I've had to remove this post for the time being.
I'm leaving the picture though
And now, in a change to our normal blog, this is a How to Get Started in Twitter post inspired by Maria Zanini - read her post about it here. Normal service will be resumed after this messages.
I'm going to run through some basics to help other people get to grips with Twitter - if they choose to do so.
Be aware: it can be addictive and It's Not My Fault*
Step one: Open an account.
Step two: Have a look around
Step three: Following
Step four: Trending topics/ hashtags/ memes
(See an earlier post for a fine example of hashtag madness and some great people worth following imho (in my honest opinion... there's a whole language. You don't have to use it.) LOL.
Step five: But what do I tweet about?
Step six: Manners please!
Step seven: Tweetdeck
Read more: Twitter's help pages should explain the terminology, or you could check out Blogging Bits' Twitter Glossary or, for the more advanced Seed the Web's Twittonary. I'll add one here eventually, but... did someone mention tea?
Image used is from this site about Libraries using Twitter
* If you've ever used an Apple Mac (and this might just have been the old ones) an American voice used to come out of it saying this when certain errors occurred. It never said anything else. Weird huh?
'The multitude... is always desirous of change. They never see a great man put up but they must pull him down - for the novelty of the thing... But what do they get by the change?... One dog sated with meat is replaced by a hungrier dog who bites nearer the bone.' (Hilary Mantel, Wolf Hall) *
This quote is at the part where Cardinal Wolsey falls out of favour with the king and is forced into exile. It isn't all that clear what he has done to deserve this - perhaps he committed a cardinal sin? Interestingly, the original cardinal (ie deadly) sins included lying - now strangely absent - and 'an heart that deviseth wicked imaginations' - which would have meant hell & damnation for Moptop if she'd been born 1500 years ago. On the plus side, the list didn't originally include greed, envy, lust or gluttony, which were added in later by Pope Gregory I and other religious types - presumably so they could ensure the masses didn't eat too much, earn too much or mind when the priests were shagging their loved ones.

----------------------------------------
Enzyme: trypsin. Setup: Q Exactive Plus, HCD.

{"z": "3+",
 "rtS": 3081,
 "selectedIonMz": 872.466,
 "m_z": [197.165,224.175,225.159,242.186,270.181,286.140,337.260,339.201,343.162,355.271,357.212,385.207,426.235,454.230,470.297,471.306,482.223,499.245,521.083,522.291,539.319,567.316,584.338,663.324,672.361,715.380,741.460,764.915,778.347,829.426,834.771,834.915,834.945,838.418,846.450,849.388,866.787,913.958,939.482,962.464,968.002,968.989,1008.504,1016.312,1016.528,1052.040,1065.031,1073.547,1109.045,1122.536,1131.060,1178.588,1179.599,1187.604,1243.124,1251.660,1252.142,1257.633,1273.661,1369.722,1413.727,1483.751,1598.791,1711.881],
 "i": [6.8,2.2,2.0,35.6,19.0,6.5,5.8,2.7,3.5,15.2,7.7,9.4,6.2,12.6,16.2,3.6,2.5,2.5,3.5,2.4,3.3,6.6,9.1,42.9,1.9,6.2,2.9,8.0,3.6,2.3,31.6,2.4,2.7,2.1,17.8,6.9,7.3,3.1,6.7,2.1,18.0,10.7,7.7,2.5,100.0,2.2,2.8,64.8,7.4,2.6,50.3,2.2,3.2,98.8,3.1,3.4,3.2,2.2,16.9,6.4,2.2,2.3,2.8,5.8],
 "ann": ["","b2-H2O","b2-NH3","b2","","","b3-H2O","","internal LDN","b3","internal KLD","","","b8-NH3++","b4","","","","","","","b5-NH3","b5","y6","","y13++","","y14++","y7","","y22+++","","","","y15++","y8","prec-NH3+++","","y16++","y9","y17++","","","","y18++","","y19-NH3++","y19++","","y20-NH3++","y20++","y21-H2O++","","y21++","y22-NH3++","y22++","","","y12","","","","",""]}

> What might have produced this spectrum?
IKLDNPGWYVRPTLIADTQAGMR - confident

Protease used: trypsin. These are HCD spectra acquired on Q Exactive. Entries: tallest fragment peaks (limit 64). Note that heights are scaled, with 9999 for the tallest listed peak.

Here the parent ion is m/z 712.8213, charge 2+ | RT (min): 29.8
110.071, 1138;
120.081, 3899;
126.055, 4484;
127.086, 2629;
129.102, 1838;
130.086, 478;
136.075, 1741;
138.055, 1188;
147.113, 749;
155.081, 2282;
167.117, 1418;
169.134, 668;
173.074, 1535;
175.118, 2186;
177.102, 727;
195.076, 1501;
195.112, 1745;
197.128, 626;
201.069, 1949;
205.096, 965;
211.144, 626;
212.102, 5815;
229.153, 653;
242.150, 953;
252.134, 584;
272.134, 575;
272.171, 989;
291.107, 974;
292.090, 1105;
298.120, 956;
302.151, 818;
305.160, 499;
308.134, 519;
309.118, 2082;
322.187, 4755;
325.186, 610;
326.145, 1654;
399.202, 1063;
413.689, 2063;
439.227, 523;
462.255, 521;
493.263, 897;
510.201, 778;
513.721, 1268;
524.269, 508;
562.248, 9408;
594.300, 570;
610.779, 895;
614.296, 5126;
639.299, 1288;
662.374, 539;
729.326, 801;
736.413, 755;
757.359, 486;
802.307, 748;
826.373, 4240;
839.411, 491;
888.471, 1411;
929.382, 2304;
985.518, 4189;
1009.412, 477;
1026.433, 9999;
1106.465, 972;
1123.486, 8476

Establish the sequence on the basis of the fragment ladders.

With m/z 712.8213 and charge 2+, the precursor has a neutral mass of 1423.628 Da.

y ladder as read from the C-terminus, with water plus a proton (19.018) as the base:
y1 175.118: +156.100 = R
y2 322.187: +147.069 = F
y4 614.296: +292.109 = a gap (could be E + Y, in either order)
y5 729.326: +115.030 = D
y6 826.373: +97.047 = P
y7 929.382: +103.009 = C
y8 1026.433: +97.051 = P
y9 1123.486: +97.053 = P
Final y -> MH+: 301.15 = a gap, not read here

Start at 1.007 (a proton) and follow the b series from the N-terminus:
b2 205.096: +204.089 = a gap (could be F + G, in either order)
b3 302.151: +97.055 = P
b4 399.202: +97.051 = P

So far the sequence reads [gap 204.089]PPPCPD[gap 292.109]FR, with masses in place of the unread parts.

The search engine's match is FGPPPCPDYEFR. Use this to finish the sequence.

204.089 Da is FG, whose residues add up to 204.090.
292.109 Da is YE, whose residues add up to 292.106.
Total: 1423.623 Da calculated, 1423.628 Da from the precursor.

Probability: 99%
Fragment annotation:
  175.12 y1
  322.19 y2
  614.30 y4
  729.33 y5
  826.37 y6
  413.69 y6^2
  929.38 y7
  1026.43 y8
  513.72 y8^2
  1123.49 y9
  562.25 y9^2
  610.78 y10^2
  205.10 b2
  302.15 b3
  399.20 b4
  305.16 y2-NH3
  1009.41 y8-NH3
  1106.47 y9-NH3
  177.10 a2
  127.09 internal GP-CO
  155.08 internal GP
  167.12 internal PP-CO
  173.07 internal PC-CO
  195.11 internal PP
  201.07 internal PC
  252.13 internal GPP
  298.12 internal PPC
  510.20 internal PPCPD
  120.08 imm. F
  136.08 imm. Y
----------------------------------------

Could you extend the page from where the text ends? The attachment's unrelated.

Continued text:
'History offers some consolation by reminding us that sin has flourished in every age.' (Will and Ariel Durant, Lessons of History)
There used to be an actual Cardinal Sin but he died in 2005. It's wrong to give in to temptation, but they couldn't not have promoted him to Archbishop of Manila with a name like that. I'm sure he was delighted to accept a post where the envelopes come from (see what I did there?)
I don't normally read historical novels so I'm a bit rusty on Henry VIII. Let's see - he had seven wives '...and everyone was an Henery, he wouldn't have a Willy or a Sam....' oh no, that's wrong. Six wives -Catherine the Arrogant, Anne Boleyn with the extra finger, the actress Jane Seymour, Anne of Thieves (some relation to Robin, Prince of...), and a couple more Catherines (some kind of three for two offer I suppose). Divorced, beheaded, anulled, beheaded, beheaded, bedevilled. Oh, I can't remember! That's the trouble with wives - they're so more-ish.
'The memories of men are too frail a thread to hang history from.' (John Still)
Also, he had gout - the chief executive of Wirral Council suffers the same complaint but without all the beheading people. Then again...